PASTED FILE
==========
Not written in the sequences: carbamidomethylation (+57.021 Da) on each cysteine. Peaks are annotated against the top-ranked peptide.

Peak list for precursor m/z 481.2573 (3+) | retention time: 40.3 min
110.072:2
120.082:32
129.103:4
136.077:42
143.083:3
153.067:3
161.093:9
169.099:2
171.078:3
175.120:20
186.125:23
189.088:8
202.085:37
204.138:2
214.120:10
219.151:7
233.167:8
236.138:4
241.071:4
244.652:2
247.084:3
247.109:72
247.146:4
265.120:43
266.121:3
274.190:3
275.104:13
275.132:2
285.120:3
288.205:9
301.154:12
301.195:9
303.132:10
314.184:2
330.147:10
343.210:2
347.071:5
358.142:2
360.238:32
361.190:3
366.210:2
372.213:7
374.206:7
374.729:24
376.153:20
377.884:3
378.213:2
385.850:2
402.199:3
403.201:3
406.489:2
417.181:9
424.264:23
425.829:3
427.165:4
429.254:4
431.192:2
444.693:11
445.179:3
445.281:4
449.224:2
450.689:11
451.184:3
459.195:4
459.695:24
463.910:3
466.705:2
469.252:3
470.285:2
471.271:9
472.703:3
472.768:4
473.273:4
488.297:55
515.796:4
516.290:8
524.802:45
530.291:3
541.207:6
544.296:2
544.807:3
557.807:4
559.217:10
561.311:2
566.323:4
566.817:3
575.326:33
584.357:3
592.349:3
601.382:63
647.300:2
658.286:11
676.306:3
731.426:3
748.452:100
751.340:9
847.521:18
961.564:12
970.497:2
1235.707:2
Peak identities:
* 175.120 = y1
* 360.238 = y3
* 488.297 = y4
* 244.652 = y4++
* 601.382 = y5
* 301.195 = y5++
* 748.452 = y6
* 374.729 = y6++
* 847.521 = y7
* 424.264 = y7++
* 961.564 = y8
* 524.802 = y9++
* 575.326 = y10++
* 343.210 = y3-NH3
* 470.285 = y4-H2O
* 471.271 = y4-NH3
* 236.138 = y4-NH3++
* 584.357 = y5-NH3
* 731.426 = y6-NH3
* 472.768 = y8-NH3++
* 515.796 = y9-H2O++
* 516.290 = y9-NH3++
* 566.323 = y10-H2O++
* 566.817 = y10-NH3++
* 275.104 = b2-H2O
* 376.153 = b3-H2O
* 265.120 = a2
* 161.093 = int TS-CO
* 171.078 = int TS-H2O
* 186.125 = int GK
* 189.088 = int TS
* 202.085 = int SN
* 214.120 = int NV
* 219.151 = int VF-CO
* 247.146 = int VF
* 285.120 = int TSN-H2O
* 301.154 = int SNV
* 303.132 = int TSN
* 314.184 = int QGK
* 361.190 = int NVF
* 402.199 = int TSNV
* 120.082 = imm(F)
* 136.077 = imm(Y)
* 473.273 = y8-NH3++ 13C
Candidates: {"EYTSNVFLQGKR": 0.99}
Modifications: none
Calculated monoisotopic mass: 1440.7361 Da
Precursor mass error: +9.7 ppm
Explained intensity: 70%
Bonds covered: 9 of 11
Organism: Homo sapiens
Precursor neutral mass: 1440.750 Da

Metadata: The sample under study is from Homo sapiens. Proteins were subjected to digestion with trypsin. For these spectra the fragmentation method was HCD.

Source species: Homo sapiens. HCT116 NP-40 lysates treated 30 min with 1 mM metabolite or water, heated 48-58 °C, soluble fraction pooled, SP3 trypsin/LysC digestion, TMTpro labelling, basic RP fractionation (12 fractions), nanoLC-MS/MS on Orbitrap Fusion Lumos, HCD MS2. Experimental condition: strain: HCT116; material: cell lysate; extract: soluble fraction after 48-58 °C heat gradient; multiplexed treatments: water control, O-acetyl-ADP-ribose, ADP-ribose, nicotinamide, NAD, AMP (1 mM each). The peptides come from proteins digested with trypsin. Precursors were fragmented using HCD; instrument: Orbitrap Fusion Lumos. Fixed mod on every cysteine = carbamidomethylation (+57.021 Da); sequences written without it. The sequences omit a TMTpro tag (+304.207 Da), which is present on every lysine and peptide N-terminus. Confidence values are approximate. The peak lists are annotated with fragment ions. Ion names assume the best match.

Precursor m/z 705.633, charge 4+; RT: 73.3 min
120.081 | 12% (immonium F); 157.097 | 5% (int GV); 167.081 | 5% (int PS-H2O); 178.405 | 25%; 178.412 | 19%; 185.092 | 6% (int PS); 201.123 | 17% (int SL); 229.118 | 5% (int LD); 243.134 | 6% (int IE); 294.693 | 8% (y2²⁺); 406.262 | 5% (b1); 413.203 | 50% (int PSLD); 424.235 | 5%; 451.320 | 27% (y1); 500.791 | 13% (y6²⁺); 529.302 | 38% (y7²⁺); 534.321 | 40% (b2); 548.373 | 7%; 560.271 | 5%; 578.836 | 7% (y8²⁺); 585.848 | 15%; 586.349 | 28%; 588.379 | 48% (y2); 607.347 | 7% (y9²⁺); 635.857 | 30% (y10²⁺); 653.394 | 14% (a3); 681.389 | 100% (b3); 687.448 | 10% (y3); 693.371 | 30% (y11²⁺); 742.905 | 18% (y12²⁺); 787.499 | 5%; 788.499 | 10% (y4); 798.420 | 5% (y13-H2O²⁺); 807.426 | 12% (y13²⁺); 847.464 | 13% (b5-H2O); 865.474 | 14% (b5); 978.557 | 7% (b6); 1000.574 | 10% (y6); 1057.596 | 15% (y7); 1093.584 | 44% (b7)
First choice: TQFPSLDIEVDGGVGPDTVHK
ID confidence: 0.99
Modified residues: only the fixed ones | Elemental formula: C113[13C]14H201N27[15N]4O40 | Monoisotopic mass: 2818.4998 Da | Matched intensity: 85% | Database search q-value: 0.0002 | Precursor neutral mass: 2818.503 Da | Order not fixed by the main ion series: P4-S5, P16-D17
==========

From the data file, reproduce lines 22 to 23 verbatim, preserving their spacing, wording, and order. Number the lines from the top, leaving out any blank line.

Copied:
244.652:2
247.084:3